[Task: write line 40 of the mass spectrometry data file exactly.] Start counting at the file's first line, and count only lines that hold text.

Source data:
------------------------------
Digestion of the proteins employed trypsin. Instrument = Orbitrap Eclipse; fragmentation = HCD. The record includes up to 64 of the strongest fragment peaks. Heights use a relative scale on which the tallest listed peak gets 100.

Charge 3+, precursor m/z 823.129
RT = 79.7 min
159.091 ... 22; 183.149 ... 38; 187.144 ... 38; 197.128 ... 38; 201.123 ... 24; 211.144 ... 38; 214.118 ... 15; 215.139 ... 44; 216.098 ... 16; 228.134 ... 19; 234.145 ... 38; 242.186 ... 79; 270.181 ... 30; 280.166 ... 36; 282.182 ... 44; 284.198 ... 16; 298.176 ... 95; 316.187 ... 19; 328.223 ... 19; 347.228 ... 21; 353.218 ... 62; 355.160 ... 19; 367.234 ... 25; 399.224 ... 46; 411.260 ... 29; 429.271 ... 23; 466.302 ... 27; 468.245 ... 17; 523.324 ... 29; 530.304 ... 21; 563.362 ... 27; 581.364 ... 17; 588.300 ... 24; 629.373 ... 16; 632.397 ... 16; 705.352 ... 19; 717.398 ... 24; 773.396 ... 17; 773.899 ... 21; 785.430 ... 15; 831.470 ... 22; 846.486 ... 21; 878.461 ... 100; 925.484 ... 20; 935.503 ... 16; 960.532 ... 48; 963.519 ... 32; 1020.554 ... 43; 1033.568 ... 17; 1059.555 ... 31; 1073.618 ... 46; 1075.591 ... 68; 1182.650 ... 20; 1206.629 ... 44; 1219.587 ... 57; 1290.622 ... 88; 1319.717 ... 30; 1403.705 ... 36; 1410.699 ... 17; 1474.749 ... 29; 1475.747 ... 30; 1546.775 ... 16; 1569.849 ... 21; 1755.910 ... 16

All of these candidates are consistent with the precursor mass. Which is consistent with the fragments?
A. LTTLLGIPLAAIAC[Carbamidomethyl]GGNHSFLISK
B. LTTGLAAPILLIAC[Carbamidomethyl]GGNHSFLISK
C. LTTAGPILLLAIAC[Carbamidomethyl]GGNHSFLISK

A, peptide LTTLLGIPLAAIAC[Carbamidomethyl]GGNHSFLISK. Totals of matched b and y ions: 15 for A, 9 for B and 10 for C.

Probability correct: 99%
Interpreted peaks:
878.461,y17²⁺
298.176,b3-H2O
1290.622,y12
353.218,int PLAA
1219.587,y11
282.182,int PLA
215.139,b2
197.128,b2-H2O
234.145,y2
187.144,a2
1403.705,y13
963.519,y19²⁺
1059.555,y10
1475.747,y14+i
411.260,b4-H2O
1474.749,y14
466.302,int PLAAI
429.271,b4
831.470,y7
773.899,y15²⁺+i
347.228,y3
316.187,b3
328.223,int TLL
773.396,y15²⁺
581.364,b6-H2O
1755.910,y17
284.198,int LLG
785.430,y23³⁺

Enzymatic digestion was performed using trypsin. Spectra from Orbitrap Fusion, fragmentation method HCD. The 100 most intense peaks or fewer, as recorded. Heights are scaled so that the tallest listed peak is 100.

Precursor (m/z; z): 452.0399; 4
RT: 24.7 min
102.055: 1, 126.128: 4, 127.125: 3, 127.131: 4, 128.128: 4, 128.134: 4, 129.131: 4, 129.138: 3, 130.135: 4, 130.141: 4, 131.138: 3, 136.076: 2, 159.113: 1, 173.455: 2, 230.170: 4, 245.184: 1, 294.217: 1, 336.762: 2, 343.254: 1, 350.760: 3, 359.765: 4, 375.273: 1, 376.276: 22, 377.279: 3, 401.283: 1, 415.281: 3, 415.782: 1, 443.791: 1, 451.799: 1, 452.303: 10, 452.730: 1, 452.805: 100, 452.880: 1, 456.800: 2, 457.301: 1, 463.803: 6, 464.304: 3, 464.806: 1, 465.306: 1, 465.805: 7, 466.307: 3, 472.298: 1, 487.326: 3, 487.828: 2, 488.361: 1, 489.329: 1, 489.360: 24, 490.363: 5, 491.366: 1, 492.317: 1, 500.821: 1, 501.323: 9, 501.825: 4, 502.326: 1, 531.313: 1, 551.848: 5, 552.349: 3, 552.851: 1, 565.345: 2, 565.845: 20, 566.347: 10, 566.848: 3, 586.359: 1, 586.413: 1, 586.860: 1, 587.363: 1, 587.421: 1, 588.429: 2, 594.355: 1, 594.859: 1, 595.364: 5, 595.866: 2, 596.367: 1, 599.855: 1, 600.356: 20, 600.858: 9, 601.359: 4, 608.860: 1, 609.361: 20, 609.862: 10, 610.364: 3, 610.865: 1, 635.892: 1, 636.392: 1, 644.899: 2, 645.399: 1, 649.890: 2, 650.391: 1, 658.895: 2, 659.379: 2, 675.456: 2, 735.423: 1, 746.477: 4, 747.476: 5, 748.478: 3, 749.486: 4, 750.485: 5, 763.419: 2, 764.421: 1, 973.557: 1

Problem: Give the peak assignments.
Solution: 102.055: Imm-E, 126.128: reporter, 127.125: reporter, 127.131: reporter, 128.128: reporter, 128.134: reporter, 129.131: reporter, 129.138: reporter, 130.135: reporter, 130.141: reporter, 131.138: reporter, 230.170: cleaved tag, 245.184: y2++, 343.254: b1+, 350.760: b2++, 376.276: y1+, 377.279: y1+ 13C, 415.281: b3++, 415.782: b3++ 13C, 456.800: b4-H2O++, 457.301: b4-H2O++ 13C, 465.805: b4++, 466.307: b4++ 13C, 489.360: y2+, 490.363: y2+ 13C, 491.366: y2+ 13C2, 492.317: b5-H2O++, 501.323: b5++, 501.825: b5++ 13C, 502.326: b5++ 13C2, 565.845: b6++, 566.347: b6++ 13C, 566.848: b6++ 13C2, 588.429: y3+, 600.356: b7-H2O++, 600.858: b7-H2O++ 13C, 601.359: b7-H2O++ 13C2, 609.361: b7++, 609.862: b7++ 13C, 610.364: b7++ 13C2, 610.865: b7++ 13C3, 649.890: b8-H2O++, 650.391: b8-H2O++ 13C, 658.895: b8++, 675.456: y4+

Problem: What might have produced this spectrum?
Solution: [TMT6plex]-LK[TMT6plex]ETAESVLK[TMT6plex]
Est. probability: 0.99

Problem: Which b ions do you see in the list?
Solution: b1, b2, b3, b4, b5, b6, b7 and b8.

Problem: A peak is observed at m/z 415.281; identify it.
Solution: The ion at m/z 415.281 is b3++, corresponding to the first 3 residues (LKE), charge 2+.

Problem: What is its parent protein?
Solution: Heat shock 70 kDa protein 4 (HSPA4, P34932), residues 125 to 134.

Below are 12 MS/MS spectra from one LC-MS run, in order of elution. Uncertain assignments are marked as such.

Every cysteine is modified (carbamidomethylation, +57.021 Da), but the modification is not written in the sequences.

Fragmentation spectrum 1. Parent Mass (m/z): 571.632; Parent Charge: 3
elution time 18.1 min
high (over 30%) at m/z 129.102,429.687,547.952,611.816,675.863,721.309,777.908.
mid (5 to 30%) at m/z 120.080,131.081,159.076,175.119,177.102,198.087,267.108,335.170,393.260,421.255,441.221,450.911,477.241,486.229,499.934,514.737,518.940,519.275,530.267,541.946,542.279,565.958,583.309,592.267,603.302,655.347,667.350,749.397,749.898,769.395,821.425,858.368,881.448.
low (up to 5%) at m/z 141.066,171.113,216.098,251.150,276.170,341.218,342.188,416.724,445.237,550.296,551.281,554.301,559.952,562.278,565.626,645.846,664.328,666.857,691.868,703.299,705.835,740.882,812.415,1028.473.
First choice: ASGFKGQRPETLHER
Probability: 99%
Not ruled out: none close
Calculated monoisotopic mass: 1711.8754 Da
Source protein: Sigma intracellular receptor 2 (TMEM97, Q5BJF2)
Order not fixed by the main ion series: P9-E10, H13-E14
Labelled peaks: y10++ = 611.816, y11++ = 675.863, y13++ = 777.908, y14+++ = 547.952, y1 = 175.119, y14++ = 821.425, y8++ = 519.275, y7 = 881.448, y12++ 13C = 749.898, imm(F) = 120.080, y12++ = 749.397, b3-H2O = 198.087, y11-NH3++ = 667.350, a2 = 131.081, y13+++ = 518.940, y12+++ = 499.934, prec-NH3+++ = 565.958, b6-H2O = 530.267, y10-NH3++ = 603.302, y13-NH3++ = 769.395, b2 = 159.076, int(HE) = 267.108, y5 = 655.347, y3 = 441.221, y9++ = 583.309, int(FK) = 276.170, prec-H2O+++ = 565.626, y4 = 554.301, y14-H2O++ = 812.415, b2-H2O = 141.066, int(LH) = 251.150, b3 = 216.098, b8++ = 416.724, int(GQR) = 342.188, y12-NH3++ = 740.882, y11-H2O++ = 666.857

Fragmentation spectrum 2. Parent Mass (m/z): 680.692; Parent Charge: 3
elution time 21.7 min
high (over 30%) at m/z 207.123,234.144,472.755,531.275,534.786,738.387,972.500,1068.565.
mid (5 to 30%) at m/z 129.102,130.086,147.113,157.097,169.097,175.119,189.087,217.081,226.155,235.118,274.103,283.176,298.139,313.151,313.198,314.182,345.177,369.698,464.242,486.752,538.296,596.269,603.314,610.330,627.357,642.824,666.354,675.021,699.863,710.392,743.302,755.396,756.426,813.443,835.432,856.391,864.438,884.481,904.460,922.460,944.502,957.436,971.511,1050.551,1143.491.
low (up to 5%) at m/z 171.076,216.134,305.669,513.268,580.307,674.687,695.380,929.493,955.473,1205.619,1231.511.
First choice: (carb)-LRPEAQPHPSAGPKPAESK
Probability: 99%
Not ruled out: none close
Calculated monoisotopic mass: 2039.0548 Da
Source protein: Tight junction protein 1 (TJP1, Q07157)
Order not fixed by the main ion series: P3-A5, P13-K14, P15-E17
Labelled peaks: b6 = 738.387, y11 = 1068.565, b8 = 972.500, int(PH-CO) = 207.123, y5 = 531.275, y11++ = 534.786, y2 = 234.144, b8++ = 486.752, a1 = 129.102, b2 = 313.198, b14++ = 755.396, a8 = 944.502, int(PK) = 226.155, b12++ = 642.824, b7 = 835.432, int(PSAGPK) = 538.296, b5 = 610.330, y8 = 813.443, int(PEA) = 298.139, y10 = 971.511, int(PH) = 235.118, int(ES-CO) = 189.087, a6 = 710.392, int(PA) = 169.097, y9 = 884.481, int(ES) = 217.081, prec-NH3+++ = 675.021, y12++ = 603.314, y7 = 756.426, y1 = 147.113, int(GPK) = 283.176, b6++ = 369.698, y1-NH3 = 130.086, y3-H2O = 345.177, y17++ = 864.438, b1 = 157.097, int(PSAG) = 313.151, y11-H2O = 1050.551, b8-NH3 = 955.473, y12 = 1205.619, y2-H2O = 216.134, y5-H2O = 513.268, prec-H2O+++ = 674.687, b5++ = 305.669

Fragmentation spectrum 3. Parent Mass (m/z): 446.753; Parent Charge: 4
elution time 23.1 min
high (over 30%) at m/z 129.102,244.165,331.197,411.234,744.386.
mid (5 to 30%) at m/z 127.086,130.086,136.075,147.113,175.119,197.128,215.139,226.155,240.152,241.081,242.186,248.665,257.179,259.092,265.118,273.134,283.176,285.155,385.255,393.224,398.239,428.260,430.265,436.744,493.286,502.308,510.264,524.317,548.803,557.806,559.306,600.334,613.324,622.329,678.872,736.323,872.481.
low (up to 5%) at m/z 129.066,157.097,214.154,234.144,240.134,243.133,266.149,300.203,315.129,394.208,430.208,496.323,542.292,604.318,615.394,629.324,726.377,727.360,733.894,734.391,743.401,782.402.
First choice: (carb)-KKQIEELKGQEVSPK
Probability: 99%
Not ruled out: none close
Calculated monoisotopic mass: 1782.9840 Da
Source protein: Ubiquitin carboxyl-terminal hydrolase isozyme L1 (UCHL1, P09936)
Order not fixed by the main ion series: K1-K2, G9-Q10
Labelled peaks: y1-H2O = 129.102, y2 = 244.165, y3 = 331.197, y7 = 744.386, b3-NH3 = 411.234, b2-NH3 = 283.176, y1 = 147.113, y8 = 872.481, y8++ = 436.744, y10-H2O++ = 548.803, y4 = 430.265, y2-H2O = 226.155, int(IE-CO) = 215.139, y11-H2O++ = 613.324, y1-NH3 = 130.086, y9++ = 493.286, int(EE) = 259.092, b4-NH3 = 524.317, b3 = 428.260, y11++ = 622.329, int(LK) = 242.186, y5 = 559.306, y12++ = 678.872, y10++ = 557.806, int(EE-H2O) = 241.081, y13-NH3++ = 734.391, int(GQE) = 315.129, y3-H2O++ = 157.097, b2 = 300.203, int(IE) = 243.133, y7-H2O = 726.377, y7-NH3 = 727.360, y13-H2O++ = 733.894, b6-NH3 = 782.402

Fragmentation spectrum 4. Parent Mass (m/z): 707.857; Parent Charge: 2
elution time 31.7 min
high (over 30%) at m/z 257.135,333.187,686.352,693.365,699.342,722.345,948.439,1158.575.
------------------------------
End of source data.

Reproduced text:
Enzymatic digestion was performed using trypsin. Spectra from Orbitrap Fusion, fragmentation method HCD. The 100 most intense peaks or fewer, as recorded. Heights are scaled so that the tallest listed peak is 100.